Building Resilience – Adapting to Climate Change, Mitigating Risks, and Shocks


Research indicates that 43% of businesses never reopen after a disaster, and 25% of the companies that do, fail within a year.1 The lockdowns and social distancing restrictions imposed by governments in response to the COVID- 19 pandemic crippled local and international trade and led to substantial declines in purchasing power from job losses and reductions in remittances. Farmers faced challenges accessing inputs, such as seeds and fertilizer, at the beginning of the planting season and reaching markets for their produce. In countries such as Nigeria, Gabon, and Angola, the oil price shocks that coincided with the beginning of the COVID-19 pandemic led to local currency devaluations and a significant contraction of the economy, further worsening the situation. These shocks further exposed the fragility of the African food ecosystem and led to the partial and full closure of many businesses.

The sad reality is that risks, shocks, and crises are the new normal in the food and agriculture landscape. Clearly, we can only expect more human- made and natural disasters linked to climate change, future pandemics, economic shocks, and social crises. This chapter will highlight strategies for building your resilience as a business leader and provide you with systems and structures for strengthening your company’s ability to withstand future crises.

Building resilience as a business leader

A 2020 publication by Deloitte2 described resilient leaders as

genuinely, sincerely empathetic, walking compassionately in the shoes of employees, customers, and their broader ecosystems. Yet resilient leaders must simultaneously take a hard, rational line to protect financial performance from the invariable softness that accompanies such disruptions. Resilient leaders take decisive action - with courage - based on imperfect information, knowing that expediency is essential.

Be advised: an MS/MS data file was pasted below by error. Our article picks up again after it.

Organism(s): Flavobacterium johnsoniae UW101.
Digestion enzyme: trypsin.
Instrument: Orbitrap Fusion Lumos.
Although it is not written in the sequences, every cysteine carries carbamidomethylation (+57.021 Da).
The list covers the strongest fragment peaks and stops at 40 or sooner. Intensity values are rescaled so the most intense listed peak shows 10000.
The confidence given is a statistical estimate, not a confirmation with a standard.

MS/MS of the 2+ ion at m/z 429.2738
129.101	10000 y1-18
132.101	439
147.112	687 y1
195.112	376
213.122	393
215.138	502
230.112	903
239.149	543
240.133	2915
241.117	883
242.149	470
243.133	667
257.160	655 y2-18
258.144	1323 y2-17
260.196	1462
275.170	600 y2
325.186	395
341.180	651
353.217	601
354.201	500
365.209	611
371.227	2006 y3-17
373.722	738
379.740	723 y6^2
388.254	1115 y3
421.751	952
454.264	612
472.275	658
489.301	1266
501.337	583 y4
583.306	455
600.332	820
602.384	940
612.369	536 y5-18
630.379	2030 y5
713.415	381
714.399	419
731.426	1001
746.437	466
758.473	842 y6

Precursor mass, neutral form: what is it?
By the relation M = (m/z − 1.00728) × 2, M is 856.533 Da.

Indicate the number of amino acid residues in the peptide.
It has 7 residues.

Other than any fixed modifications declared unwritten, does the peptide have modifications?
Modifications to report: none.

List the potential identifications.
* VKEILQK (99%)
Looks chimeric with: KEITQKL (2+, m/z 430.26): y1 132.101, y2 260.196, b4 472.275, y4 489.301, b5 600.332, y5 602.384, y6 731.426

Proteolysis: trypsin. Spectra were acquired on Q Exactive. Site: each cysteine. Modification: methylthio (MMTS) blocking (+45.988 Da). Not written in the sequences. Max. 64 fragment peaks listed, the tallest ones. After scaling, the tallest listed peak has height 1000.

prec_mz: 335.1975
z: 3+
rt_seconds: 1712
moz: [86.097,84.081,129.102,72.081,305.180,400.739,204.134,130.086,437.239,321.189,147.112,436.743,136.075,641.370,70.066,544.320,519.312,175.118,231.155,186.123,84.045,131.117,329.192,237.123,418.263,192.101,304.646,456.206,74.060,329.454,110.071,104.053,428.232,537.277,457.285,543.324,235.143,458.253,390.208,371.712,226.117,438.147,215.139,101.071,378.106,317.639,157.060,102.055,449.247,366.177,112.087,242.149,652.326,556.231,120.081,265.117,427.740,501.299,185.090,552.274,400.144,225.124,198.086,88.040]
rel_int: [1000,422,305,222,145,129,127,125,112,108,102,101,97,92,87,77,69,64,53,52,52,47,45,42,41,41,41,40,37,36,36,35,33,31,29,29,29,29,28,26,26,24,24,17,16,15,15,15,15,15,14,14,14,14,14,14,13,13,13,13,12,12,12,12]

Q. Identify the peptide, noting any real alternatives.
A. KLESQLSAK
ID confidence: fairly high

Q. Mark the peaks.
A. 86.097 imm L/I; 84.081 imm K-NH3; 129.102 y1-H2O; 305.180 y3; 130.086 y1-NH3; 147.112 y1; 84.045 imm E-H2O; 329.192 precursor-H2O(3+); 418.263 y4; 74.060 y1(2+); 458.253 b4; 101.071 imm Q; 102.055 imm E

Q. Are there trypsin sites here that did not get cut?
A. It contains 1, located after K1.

The lessons from entrepreneurs who continued to thrive despite COVID- 19 and climate change shocks reveal that they possessed a few critical attributes and values outlined in this quote. More specifically, they had faith that they would survive the crises and even would thrive through it. They were life-long learners who acquired knowledge and, as a result, could anticipate risks and effectively mitigate or adapt to them. They could clearly articulate their vision and passion for the company before, during, and after the crises. These entrepreneurs were agile, ready to respond to disasters, and prepared to work with others in the ecosystem to solve problems effectively. They demonstrated empathy in terms of how they engaged with their team members, suppliers, distributors, and customers, giving them confidence about their effectiveness as leaders and showing that they cared about these stakeholders in both the short-, medium-, and long-term. In addition, these entrepreneurs were effective communicators and had strong interpersonal and relationship management skills.


Farm Fresh (Gambia)

Farm Fresh is the first physical and online (delivery) fruit and vegetable store in Gambia.

While the company experienced a drastic reduction in in-store customers, their online sales and delivery increased by 400%. Led by founder Modou Njie, Farm Fresh also created a series of popular packages including the “Stay Home Package,” which included 14 staple and popular products (i.e., rice, sugar, potatoes, onions, cooking oil, tomato paste, corned beef box, sardines, powdered milk, tea, coffee, mayonnaise, and butter); and the “Immune System Booster Package” comprising of moringa powder and assorted fruits.

Shambapro Limited (Rwanda)